With no indications of the Russia-Ukraine crisis coming to an end, businesses and institutions in Russia are facing tremendous economic isolation. Recently, FESE (Federation of European Securities Exchanges) has joined the bandwagon of associations to exclude Russia’s financial institutions from their organization. According to a recent report, the Moscow Exchange is no longer a member of FESE after being removed by the institution.
Moscow Exchange Removed From FESE
“FESE categorically opposes Russia’s assault on Ukraine. Our thoughts and steadfast support are with the people of Ukraine,” the corporation said in a recent statement.
“In view of the recent activities of Russia in the sovereign country of Ukraine, the FESE Committee has proposed that the General Assembly makes a vote to expel the Moscow Exchange out of the organization, thus depriving its member status.”
FESE is a trade group representing European exchange operators and other market areas such as commodity exchange, derivatives markets, energy, and stock exchanges. The total members in the organization are 18 and represent 36 exchanges from over 30 nations part of the EU (European Union) and Switzerland, Norway, the United Kingdom, and Iceland.
The decision of the exchange body came after several of its members, such as Deutsche Boerse, had already decided to stop trading and settling Russian securities. Furthermore, the Russian Member that is part of EACH (European Association of CCP Clearing Houses), CCP NCC was suspended by the corporation.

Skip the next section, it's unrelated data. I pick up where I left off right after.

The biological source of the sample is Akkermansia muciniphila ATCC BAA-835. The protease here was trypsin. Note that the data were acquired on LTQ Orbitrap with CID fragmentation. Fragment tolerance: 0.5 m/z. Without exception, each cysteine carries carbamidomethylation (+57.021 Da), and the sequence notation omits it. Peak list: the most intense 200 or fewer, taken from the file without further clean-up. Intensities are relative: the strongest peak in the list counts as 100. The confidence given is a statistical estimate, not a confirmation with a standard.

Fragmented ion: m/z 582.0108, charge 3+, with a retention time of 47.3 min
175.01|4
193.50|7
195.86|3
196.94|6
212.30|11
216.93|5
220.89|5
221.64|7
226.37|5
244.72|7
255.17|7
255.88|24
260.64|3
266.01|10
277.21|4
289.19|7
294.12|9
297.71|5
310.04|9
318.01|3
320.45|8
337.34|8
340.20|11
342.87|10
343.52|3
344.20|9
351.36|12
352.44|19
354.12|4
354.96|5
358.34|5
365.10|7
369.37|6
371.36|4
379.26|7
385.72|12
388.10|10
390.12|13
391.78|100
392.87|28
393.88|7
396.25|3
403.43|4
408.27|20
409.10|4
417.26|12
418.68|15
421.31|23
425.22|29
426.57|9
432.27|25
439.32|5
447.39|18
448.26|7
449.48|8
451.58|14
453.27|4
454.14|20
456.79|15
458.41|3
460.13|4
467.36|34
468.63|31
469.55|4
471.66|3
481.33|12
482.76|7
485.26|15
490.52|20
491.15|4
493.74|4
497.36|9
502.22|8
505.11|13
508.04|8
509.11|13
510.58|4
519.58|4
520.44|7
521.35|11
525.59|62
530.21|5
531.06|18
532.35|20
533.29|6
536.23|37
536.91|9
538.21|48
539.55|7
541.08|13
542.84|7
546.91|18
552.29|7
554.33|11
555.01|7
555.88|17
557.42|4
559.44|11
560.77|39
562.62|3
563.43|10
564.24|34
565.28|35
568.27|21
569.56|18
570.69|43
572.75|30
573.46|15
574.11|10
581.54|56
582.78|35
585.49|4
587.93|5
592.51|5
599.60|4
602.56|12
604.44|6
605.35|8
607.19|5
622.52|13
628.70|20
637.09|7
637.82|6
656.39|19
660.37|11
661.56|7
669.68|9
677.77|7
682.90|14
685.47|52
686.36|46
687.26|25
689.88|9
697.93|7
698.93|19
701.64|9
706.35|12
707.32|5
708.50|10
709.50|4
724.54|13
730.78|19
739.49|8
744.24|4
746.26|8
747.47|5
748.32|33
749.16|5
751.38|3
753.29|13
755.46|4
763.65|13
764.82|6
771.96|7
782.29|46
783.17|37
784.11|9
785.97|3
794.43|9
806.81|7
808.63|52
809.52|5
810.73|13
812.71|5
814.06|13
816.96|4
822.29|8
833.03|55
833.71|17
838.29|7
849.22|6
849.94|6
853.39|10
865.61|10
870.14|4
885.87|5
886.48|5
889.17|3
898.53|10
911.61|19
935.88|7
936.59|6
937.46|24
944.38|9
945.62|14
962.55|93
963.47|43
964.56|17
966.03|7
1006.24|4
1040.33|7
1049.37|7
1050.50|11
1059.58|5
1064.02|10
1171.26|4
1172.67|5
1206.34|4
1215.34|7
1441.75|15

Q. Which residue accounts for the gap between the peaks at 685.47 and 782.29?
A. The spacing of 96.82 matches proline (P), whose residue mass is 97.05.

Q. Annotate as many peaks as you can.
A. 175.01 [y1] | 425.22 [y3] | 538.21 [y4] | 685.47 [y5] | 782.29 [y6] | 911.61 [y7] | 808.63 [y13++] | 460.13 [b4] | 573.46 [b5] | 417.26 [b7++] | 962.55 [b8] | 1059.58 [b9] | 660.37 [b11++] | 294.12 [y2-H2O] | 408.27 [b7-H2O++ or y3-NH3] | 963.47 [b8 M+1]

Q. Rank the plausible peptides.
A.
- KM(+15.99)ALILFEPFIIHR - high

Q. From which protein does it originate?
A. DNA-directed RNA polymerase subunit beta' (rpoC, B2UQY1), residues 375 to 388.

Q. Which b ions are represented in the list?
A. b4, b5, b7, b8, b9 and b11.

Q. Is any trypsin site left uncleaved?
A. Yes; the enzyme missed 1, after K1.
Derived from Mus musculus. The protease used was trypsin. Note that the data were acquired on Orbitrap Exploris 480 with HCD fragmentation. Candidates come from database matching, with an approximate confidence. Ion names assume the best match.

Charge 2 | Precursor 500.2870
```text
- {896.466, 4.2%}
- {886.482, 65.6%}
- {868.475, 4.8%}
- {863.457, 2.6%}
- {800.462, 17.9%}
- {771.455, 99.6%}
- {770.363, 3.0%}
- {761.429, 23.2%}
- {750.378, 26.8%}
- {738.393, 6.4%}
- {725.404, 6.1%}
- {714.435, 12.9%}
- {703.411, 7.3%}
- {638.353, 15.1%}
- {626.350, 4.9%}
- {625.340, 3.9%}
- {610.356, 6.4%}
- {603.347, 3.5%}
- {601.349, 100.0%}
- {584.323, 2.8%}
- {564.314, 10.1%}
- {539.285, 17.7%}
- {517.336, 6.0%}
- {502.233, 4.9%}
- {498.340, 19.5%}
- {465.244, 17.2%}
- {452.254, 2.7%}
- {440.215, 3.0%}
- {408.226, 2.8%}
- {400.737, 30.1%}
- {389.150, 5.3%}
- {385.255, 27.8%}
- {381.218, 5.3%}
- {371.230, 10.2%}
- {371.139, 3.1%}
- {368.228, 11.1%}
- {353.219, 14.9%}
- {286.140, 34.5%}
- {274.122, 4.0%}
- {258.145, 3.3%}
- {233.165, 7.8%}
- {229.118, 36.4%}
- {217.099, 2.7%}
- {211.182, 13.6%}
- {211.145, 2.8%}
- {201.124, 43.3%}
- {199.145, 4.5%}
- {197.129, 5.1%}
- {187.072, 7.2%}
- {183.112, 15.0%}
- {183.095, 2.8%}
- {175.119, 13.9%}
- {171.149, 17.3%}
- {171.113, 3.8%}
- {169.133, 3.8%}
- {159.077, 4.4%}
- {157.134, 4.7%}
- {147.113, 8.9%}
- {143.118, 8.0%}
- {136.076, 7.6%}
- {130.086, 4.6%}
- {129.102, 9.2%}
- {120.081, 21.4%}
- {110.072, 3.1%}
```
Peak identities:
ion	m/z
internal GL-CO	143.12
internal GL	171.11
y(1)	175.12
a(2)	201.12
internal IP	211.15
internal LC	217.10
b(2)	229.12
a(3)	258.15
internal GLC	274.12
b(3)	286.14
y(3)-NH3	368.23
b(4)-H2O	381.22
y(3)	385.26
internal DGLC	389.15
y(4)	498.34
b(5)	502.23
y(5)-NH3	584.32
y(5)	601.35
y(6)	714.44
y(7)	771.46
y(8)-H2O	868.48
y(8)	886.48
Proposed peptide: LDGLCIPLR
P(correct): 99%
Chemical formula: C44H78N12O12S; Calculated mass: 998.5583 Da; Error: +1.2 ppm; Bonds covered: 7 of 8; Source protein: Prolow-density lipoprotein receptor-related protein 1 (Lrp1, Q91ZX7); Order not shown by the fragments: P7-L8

On the 9th of March, ECSDA (European Central Securities Depository Association) will vote on whether or not to terminate its Russian participants.
Following Russia’s invasion of Ukraine days ago, the Russian stock exchange market plummeted. First, the central bank of Russia took action by restricting trades on its Moscow Exchange on the 28th of February, only to shut down operations during the week. According to Bloomberg, this is the most extended stock exchange closure since 1998.
“It’s essentially the closure of the financial market of Russia that we’ve been accustomed to,” said Leonardo Pellandini, an analyst at Bank Julius Baer. “It just appears to be turning into a market no one can invest in, especially for foreigners as there are so many unknown variables.”
Meanwhile, economic sanctions continue to be imposed on Russia by Western countries. They banned monetary institutions and organizations and confiscated the assets of various Russian officials, bureaucrats, and billionaires. Also, the EU has barred seven Russian commercial banks from using SWIFT, thus shutting them off from the global financial messaging system. The sanctions keep coming every time Russia removes its troops from Ukraine, but its government appears unmoved by the situation.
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